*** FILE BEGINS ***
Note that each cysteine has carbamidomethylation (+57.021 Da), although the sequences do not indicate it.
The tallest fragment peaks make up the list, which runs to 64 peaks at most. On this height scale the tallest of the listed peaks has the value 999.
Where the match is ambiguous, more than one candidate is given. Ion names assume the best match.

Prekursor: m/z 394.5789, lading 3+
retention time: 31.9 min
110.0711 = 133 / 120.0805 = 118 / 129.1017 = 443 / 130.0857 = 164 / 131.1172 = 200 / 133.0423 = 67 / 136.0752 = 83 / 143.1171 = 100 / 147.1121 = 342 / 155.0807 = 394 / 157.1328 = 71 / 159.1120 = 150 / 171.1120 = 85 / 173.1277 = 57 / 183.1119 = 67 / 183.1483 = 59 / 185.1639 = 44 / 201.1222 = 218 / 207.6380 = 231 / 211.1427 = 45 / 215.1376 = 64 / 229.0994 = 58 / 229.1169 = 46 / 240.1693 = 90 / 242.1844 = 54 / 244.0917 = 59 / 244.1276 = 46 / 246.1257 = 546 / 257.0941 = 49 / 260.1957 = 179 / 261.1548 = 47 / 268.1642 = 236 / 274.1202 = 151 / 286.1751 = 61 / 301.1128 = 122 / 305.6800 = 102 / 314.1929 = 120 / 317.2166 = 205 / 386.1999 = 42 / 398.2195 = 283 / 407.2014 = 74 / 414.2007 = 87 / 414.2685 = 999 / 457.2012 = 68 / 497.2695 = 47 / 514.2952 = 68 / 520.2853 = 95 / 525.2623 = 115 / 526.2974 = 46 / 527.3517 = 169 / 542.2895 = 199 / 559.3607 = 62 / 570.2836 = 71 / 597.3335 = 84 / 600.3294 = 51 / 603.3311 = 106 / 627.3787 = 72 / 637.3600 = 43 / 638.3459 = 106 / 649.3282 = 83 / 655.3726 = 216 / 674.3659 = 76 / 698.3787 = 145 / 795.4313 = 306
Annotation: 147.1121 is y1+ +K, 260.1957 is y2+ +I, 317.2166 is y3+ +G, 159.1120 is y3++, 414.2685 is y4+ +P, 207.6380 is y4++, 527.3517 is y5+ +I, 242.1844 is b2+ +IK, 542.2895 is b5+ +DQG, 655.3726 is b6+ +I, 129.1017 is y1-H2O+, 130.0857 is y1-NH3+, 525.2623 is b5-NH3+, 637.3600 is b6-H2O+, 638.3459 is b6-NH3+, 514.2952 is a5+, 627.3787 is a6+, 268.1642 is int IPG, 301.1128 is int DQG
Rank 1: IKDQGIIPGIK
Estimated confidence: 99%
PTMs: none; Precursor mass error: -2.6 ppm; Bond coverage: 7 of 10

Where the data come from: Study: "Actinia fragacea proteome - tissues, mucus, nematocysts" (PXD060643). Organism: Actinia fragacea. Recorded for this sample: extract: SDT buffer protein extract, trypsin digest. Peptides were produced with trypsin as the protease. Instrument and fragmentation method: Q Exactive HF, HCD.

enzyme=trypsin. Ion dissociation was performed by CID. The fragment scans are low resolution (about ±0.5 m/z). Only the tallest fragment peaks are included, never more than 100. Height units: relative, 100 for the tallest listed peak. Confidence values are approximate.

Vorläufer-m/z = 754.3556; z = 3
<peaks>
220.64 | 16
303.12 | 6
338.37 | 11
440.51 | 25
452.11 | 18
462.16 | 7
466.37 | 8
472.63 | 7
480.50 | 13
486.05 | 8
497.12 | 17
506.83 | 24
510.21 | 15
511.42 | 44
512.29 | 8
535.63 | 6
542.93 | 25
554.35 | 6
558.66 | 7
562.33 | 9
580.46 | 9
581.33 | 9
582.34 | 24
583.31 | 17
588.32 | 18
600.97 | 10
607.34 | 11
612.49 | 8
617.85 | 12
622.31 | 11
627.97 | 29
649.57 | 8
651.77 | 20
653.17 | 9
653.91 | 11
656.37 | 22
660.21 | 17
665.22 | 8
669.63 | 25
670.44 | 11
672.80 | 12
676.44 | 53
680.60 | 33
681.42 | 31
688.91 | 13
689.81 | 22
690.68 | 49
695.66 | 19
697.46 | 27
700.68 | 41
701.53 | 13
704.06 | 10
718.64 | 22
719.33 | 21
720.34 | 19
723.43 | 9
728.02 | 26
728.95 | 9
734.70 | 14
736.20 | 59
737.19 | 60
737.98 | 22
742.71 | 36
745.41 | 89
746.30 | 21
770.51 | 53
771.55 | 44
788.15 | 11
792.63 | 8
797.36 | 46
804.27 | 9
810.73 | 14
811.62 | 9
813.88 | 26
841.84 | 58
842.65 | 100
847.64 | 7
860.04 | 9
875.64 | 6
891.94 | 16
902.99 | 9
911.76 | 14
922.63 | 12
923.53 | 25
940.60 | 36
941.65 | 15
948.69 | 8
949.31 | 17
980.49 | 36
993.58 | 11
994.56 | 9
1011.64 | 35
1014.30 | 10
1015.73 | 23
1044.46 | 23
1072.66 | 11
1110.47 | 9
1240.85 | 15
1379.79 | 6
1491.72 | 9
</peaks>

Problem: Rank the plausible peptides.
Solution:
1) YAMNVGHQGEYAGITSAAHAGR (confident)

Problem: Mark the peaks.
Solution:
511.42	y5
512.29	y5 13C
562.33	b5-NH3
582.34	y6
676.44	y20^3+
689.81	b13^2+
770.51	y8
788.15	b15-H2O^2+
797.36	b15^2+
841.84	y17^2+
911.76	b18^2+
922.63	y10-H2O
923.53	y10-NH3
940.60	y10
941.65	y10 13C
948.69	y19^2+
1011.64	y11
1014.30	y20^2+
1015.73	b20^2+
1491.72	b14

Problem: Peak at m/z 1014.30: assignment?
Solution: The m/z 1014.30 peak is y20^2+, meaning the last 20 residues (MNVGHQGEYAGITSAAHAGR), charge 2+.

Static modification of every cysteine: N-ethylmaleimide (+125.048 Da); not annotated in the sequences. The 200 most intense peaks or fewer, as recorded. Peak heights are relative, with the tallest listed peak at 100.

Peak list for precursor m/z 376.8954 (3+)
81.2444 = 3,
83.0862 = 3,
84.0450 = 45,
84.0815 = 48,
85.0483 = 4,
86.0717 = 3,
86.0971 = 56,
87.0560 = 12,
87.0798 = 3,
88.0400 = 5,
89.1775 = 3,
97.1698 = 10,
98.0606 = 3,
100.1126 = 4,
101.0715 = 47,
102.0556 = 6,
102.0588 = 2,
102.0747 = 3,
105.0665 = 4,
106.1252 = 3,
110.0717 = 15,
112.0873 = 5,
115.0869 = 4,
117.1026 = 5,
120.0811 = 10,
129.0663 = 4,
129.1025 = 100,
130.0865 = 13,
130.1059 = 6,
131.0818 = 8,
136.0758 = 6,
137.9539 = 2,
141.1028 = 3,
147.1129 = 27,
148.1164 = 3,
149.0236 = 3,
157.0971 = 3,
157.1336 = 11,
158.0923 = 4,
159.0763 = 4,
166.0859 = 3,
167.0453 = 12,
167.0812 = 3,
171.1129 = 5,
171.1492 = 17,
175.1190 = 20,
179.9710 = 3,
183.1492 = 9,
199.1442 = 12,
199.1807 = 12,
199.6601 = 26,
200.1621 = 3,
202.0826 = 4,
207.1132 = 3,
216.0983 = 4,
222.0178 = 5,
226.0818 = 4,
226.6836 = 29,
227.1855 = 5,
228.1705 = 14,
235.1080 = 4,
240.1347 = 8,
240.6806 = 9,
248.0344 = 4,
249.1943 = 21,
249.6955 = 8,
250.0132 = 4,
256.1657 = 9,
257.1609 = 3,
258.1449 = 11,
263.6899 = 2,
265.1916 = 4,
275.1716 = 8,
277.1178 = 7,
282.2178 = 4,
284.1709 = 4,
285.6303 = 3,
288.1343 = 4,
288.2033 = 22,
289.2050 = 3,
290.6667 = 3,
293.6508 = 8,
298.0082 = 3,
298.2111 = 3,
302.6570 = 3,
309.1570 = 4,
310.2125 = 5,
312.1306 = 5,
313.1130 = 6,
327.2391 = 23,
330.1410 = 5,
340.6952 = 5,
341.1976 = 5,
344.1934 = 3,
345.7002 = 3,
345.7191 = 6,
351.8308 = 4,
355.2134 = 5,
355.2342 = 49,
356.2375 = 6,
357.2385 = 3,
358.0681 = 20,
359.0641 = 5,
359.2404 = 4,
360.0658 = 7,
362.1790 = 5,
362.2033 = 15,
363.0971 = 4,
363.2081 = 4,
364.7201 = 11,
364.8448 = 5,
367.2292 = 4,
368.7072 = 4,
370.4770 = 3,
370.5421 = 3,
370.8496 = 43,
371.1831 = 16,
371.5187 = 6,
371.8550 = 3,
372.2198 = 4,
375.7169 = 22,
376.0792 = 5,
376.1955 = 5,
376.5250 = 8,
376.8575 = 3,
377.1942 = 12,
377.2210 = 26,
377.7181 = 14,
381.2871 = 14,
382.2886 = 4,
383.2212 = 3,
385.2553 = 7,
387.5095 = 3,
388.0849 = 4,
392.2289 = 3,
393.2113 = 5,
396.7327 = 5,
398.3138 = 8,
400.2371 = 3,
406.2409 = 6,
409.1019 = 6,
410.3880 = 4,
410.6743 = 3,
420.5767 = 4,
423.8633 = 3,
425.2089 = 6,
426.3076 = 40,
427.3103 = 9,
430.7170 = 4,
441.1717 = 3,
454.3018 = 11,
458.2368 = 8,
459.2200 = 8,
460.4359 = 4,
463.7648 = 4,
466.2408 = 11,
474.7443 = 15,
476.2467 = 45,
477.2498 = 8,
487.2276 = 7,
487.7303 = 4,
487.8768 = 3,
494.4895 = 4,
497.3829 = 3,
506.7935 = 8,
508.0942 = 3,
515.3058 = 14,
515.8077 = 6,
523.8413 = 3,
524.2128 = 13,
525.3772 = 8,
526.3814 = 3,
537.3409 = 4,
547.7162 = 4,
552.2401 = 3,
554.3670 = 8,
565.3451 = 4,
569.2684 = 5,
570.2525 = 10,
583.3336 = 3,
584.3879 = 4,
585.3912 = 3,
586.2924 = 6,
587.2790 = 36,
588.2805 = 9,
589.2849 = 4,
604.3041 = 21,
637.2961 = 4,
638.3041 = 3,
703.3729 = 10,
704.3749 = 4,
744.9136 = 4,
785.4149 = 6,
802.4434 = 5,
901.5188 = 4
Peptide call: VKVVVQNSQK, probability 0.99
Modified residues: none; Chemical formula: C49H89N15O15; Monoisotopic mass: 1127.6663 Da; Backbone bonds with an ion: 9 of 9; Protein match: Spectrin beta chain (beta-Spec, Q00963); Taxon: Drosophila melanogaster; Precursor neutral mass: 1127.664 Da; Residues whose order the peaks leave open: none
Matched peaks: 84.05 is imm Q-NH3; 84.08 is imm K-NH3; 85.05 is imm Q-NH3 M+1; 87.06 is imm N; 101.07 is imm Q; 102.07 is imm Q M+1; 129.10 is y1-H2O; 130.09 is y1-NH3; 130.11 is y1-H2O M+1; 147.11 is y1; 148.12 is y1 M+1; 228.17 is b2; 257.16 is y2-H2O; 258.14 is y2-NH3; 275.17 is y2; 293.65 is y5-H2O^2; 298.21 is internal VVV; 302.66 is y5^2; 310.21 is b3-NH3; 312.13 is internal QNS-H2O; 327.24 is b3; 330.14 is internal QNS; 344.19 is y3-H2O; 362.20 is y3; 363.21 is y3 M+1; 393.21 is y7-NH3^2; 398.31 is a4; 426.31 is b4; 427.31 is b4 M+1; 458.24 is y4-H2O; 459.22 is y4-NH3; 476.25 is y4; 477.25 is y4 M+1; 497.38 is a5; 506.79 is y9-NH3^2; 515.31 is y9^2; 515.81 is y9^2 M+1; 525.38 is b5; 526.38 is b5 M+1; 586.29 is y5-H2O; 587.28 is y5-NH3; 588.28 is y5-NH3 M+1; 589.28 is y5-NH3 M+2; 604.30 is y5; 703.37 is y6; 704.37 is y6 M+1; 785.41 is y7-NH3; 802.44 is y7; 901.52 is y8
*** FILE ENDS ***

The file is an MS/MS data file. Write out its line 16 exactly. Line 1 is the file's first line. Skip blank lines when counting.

303.12 | 6